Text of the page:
Most recently, that victory has become a prominent rhetorical device in the ongoing war in Ukraine, where Russia constantly juxtaposes the “fascist junta” in Kiev with its own image as a champion against Nazism.

There is no question that the defeat of the Third Reich would have been impossible without the Soviet Union, but, as with all self-congratulatory claims to national exceptionalism, the reality is far more complicated.

The damage done to countries liberated by the Red Army was so great, in both political and human terms, that while Europeans can and should be glad that the Soviet Union triumphed, there are many in Europe who do not feel grateful.

The simple fact that there was no other force capable of dislodging the Nazi armies does not change the somber truth that the liberation was simultaneously a war of expansion by another totalitarian state.’


Stalin’s Soviet Union Defeated Nazi Germany, We Should Not Forget

Eric Margolis writes:

It was churlish for western leaders to boycott this week’s Victory Parade in Moscow that commemorated the Soviet Union’s defeat of Nazi Germany 70 years ago.

Historic events are facts that should not be manipulated according to the latest political fashions.  Being angry at Moscow for mucking about in Ukraine does not in any way lessen the glory, admiration and thanks owed to the Russian people for their heroism during World War II.

Americans and Canadians like to believe they won the war in Europe and give insufficient recognition to the decisive Soviet role.  Most Europeans would rather not think about the matter.  By contrast, Russians know that it was their soldiers who really won the war. They remain angry that their military achievements are ignored by American triumphalists and myth -makers.

Not only did Stalin’s Soviet Union play the key role in crushing Nazi Germany, its huge sacrifices saved the lives of countless American, British and Canadian soldiers.  Were it not for the USSR’s victory,  Nazi Germany might be alive and well today.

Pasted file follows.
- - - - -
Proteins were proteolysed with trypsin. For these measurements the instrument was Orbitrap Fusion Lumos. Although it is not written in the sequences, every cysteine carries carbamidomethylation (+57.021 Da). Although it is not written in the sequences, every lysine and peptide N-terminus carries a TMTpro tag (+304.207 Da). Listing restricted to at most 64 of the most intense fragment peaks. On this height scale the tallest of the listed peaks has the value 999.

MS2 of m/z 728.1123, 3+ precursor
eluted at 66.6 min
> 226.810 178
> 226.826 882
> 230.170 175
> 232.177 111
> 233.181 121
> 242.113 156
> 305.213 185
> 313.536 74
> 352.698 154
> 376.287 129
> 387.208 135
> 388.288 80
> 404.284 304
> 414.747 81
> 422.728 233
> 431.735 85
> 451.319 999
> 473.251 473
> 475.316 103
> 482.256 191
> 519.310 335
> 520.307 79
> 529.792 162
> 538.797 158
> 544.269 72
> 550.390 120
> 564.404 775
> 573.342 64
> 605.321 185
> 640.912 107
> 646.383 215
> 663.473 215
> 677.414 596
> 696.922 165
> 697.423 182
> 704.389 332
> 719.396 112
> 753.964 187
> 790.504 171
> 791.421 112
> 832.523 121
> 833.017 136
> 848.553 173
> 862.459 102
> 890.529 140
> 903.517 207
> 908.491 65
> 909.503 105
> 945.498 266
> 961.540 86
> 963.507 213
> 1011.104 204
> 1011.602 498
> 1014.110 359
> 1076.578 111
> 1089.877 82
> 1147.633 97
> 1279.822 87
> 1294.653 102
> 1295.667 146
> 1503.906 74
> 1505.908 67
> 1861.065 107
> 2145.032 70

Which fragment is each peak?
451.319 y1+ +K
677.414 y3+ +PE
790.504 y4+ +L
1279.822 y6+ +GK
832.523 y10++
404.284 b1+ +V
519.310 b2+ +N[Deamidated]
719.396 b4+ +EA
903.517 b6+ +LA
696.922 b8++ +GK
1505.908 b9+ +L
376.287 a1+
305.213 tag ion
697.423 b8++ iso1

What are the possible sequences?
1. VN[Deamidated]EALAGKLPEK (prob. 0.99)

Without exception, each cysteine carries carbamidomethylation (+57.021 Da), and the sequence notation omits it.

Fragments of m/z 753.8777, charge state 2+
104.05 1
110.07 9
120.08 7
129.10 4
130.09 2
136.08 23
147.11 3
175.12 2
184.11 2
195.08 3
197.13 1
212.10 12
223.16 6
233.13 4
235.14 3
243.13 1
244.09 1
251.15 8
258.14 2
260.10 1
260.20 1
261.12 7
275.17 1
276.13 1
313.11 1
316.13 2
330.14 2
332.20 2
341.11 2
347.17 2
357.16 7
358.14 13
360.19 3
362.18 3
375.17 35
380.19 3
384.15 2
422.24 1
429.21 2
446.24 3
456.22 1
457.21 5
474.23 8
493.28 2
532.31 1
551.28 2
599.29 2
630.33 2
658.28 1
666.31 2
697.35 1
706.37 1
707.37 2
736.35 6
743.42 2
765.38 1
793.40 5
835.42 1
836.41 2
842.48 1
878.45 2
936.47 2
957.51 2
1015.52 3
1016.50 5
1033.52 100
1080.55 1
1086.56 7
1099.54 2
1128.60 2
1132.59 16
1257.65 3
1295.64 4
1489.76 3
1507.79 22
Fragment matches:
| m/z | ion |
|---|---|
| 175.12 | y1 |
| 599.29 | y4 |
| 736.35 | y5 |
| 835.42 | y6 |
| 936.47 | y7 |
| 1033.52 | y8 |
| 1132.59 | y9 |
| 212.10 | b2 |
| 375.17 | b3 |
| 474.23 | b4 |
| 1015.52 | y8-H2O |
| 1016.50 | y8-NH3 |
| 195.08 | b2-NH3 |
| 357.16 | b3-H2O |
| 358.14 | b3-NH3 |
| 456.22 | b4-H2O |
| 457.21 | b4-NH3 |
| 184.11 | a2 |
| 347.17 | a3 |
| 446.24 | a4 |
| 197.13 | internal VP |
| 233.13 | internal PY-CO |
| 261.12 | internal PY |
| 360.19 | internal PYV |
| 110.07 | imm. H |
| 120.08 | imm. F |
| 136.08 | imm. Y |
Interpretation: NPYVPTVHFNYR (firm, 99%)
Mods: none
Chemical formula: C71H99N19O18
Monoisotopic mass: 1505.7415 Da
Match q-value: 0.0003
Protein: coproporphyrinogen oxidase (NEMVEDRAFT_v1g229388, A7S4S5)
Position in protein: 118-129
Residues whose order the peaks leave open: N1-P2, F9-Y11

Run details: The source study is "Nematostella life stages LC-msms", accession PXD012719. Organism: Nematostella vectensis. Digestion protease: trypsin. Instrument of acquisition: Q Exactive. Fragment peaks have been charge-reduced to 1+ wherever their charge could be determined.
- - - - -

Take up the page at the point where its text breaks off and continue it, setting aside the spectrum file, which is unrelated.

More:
Let’s do the numbers..’


Interview with historian Richard Overy on the truths and myths of World War II

Richard Overy is a British historian who published multiple books on World War II including The Dictators: Hitler’s Germany and Stalin’s Russia.

VE Day: Putin accuses US of creating a “unipolar world”

The Rape of Berlin

Lucy Ash writes for BBC News:

Treptower Park's Soviet Memorial, in Berlin‘Dusk is falling in Treptower Park on the outskirts of Berlin and I am looking up at a statue dramatically outlined against a lilac sky. Twelve metres (40ft) high, it depicts a Soviet soldier grasping a sword in one hand and a small German girl in the other, and stamping on a broken swastika.

This is the final resting place for 5,000 of the 80,000 Soviet troops who fell in the Battle of Berlin between 16 April and 2 May 1945.

The colossal proportions of the monument reflect the scale of the sacrifice. At the top of a long flight of steps, you can peer into the base of the statue, which is lit up like a religious shrine. An inscription saying that the Soviet people saved European civilisation from fascism catches my eye.

But some call this memorial the Tomb of the Unknown Rapist.

Stalin’s troops assaulted an uncounted number of women as they fought their way to the German capital, though this was rarely mentioned after the war in Germany – West or East – and is a taboo subject in Russia even today.

The Russian media regularly dismiss talk of the rapes as a Western myth, though one of many sources that tells the story of what happened is a diary kept by a young Soviet officer.’


Inside the Mussolini Museum

Barbie Latza Nadeau writes for The Daily Beast:

BENITO MUSSOLINI, January 31, 1939Every year around Italy’s April 25 liberation day festivities, a group of unapologetic Italians hold a commemoration of their own—they mark the death of Benito Mussolini, who was killed on April 28, 1945, in Giulina di Mezzegra in northern Italy. But it is not to celebrate the event. In what is becoming a trend in Mussolini nostalgia, a growing number of Italians are finding the bright side of a very dark chapter in Italian history.